Many Australian retailers and small business owners are scratching their heads wondering why consumer confidence in Australia is so low. They are experiencing ‘recession-like’ conditions and the injection of cash in the form of tax cuts and interest rate cuts into the hip pocket of tax-payers and home-owners hasn’t seemed to have made much difference.

Questions related to subdued consumer sentiment are: is this related to low wage growth? Or soaring house prices plus the record household debt? Or the rising cost of essential living expenses like utilities and food? Perhaps it is something less obvious – Australians don’t trust businesses like they once did.

While brand reputation (or a lack of) affects Australians’ newly tightened purse strings, new collaborative research conducted by payment security specialist, PCI Pal, and cloud telephony platform provider, Natterbox, has revealed another possible explanation for Aussie cautiousness: lack of trust in data security.

The research found that the way companies safeguard their customers’ personal data plays a crucial role when it comes to Australian consumers’ trust, and also how much they are willing to spend with that particular brand. In fact, three out of four Australians consumers (74 per cent) claim their confidence in a brand’s data security impacts their purchasing decisions.

With the rising possibility of high-profile security breaches, data security is at the top-of-mind for Australians when they reach for their wallet. The growing threat of credit card fraud, scammer activity and security breaches has unnerved many consumers. According to KPMG’s 2019 Global Banking Survey, financial scams and bank fraud are increasing in Australia, with almost half a billion dollars lost to scammers in 2018. Phone and text scams are also on the rise, surging from 15,400 in 2015 to 21,600 reports in 2017.

Now, even the faintest prospect of a scam gives consumers pause when they hand over their payment and personal data. The PCI Pal/Natterbox research shows that more than 30 per cent consumers have been a victim of a security breach or hack – the statistics are even greater (40 per cent) for baby boomers and high-income earners.

If a brand has experienced a security breach, it can have severe and immediate consequences for their sales revenue. Many Australian consumers surveyed stated they would be unwilling to forgive a company that compromises their personal data – 43 per cent said they would never return to a brand post-breach, and a further 43 per cent reported they would suspend purchasing in the aftermath of a breach. Over half of consumers surveyed trusted large national companies over small local businesses, based largely on the belief that larger organisations invest more in data security. Worryingly, the retail sector was the least trusted industry for protecting the customer’s personal data security while the small business sector in Australia is also in the low-trust category.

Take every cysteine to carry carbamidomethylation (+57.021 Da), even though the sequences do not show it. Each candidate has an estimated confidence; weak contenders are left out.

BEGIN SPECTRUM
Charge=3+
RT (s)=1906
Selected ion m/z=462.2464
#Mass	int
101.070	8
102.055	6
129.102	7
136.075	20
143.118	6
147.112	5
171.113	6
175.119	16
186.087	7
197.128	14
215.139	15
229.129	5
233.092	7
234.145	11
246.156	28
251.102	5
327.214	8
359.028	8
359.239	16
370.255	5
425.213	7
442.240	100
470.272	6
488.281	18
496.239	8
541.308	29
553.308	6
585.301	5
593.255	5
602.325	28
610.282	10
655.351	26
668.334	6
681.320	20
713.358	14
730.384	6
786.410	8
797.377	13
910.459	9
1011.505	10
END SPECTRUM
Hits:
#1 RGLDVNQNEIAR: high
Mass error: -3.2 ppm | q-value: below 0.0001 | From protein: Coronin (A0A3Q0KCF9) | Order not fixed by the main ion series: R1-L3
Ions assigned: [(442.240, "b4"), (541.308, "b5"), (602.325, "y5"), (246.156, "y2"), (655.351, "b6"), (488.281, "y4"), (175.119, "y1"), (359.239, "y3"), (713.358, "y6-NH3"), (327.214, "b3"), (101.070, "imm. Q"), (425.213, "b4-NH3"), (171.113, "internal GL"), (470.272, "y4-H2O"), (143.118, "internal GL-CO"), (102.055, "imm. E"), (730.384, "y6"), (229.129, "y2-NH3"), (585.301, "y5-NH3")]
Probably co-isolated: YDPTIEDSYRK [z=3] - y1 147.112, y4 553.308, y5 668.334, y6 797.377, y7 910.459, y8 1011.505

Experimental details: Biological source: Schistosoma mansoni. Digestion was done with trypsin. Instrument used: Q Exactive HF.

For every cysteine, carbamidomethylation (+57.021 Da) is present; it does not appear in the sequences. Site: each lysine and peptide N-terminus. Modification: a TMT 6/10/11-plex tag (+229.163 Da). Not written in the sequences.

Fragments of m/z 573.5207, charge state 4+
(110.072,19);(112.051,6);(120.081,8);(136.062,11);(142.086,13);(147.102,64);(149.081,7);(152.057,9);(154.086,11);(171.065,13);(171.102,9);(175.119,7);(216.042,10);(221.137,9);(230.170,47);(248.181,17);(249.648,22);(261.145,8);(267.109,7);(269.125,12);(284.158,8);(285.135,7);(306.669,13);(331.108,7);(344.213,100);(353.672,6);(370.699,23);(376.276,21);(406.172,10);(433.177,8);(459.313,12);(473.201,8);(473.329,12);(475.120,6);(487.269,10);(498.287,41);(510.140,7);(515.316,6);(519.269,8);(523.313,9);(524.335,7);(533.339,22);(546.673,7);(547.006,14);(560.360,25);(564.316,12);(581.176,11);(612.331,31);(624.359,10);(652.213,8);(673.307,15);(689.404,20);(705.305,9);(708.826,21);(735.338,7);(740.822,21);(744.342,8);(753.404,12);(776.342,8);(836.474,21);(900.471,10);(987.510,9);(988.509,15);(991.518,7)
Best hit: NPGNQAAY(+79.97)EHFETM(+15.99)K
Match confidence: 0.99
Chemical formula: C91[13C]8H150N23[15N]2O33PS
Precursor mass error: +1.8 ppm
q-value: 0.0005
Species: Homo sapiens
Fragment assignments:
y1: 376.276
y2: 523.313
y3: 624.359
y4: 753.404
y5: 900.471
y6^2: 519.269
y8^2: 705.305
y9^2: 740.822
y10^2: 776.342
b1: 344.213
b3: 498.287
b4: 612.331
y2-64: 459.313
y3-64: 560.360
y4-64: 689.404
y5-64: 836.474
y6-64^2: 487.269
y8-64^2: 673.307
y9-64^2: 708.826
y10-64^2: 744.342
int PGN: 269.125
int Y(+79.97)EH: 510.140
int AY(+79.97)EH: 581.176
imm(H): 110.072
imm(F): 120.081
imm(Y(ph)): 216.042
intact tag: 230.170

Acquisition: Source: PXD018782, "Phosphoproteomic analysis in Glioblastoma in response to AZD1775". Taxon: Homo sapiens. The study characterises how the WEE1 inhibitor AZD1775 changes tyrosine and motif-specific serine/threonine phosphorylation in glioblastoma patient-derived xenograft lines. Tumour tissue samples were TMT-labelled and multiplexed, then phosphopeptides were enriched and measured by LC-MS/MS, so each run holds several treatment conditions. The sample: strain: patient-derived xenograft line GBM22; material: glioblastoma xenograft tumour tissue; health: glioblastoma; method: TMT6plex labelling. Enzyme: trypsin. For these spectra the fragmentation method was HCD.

What can businesses do to win consumer trust?

Consumer confidence has been eroded by common phone data breaches yet front and foremost, phone calls are fundamental when consumers want human connection. This means businesses must intensify their efforts to reassure consumers of their data security over the phone as it plays a crucial role in shaping customers’ perception of a brand.

The PCI Pal and Natterbox research found over-the-phone credit card payments (Cardholder Not Present) is something many feel uneasy about – around half (49 per cent) of respondents are not comfortable giving their credit card details over the phone while 56 per cent would opt for an alternative payment method. One-third of young consumers (aged 18 – 24 years old) claimed to ‘absolutely refuse’ to share their payment information over the phone. To accommodate for this, businesses should allow customers to connect directly and seamlessly to the card payment network to make payments while on call.

How to prevent customer information being exposed

Make Security a Priority

Any consumer-facing business should be prepared for the increasing likelihood of an attempted hack. A critical first step is to remove agent access to payment card information with PCI DSS Compliance technology. Businesses must stay one step ahead of the hackers to protect themselves and their customers.

PCI DSS Compliance

PCI DSS stands for Payment Card Industry Data Security Standard, which sets the requirements for organisations and sellers to safely and securely accept, store, process, and transmit cardholder data during credit card transaction to prevent fraud and data breaches.

Contrary to popular belief, pausing call recording during a Cardholder Not Present (CNP) transaction is not PCI DSS compliant. Technology by PCI Pal, instead, intercept any tones when keys are entered by the customer on their telephone keypad and prevents the agent from hearing or seeing sensitive card data such as the PAN and the CSV. Instead, all they will see are asterisks on the screen while the customer and the agent can maintain a dialogue throughout the entire process.

More security is needed

Australians are clearly concerned about their data being held by companies. Therefore, adding extra layers of protection when handling sensitive customer data is mandatory. At a time when Australian retailers are experiencing challenging times, businesses must take data security seriously to build consumer confidence and brand preference.

Charles Heunemann is managing director and vice president – Asia Pacific of Natterbox Limited Australia.